This sentiment is patently ludicrous. I knew it then, at least intellectually. A few days earlier, I was bummed about not being able to explore more of Sumbawa (terrible rural roads, somewhat fragile Phantom, etc.) and now I had a golden opportunity to do just that…with a guide…who spoke English. Wasn’t this the fucking point of it all? Dumb. Super dumb. Even half-way across the world and light years from reality, I couldn’t shake the civilized pressure to do and do and do. Less “do”, more “be”...mutha fucka! I was still a prisoner. Though invisible the shackles may have been, they were still there. Sound familiar? No? Open your eyes. Look around. Is this not how modern life has taught us to function? Auto-pilot. Default-mode network. We miss all the moments in betwixt. Pathetic, is it not? All those “in betwixt” moments constitute the bulk of our existence and yet we let them pass without a second thought. Dumb. Super dumb.

Back then I didn’t frame it this way, but the gist was there. I fought the compulsion to move on and agreed to Imin’s proposal to rent a car so he could chauffeur me around the area. I’m not sure which of us was more excited. 

The night before my tour Imin brought me to a food stall for dinner. I have no idea what I ate. He wasn’t sure either. Mystery dinner with someone you’ve just met? Nice. In the dining area, there was a mirror and two combs hanging by the entrance. Ya know, in case ya need to primp? Imin felt the need. I cringed a little on the inside. Imagine the hygienic ramifications of a public comb hanging on the wall in a restaurant. Perhaps, I’m showing my ethnocentric colors but that doesn’t seem like a great idea…like ever.

I had yet to encounter another western tourist or any tourist for that matter. You might say I stuck out like a sore thumb—a six-foot, four-inch sore thumb glowing neon and covered in sparkling sequins. The attention was intense but nothing compared to what occurred the next day. Everyone was exceptionally friendly, but it was still a teensy unnerving.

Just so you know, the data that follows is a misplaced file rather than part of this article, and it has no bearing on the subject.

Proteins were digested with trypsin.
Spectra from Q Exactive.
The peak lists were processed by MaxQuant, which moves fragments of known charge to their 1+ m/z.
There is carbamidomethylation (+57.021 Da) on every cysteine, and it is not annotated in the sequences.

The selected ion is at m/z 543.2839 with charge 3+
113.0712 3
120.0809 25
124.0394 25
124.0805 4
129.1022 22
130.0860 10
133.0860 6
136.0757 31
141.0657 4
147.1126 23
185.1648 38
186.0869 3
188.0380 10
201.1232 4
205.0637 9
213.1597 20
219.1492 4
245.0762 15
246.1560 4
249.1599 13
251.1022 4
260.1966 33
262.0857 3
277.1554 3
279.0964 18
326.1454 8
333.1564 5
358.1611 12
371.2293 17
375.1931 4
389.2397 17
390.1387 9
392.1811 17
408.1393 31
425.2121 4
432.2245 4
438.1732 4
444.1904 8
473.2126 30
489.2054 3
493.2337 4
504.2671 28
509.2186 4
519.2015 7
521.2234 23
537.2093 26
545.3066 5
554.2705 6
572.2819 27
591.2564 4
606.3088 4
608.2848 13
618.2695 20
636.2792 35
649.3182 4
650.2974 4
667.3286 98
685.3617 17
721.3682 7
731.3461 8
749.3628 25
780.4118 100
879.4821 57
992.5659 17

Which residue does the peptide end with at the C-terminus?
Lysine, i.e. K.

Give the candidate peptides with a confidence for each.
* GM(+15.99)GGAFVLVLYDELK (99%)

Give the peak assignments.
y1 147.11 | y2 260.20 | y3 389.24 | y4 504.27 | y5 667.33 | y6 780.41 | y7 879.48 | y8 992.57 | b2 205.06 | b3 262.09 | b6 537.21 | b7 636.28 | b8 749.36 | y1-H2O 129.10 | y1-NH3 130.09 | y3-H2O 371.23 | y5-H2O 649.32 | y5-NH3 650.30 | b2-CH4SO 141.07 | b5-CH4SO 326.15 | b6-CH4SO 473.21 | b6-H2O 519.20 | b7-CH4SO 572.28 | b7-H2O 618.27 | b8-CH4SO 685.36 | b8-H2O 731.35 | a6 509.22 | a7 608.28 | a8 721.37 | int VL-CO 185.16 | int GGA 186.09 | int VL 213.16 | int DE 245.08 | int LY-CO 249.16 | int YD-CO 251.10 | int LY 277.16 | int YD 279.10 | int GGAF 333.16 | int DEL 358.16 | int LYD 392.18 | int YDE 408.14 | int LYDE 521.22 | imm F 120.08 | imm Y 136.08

By then, I’d come to understand describing Indonesia as “the most populous Muslim country in the world” can lead to certain assumptions. Considering recent history, many of those assumptions would not be favorable. It’s true, outside Bali and other random pockets, Indonesia is predominantly Muslim, but Islam is often just one layer in an intricate belief system that changes from island to island (Parts of Java and Sumatra being notable exceptions). It’s there, but not in your face. Maybe just a little in your ear. Prayers bellow from local mosques five times a day—the norm throughout the Muslim world. I’ve always enjoyed that sound.

My first exposure was in Bagdad while living on Victory Base Complex (Camp Slayer) near the airport. When I arrived in March 2006 the situation was particularly dire. The civil war was in full swing. There were constant IED explosions and reports of unspeakable atrocities, but you could still hear the imam sing. Poignant. Haunting. Beautiful. Tragic. You could close your eyes and almost pretend there wasn’t a living hell outside those walls. I wondered about the man singing. What was he like? His worldview? What about his followers? I would never know but that feeling of unrequited curiosity stuck with me, I think. I found it oddly comforting to hear that sound again, especially in a place not torn asunder by war and ethnic hatred. 

After dinner, I gave Imin the money for the car rental and bid him good evening. Part of me thought, only half joking, Buh-bye. Never see him again. But I did. And what a day it was, an Election Day no less.

 

*Drone footage courtesy of Kamera Udara.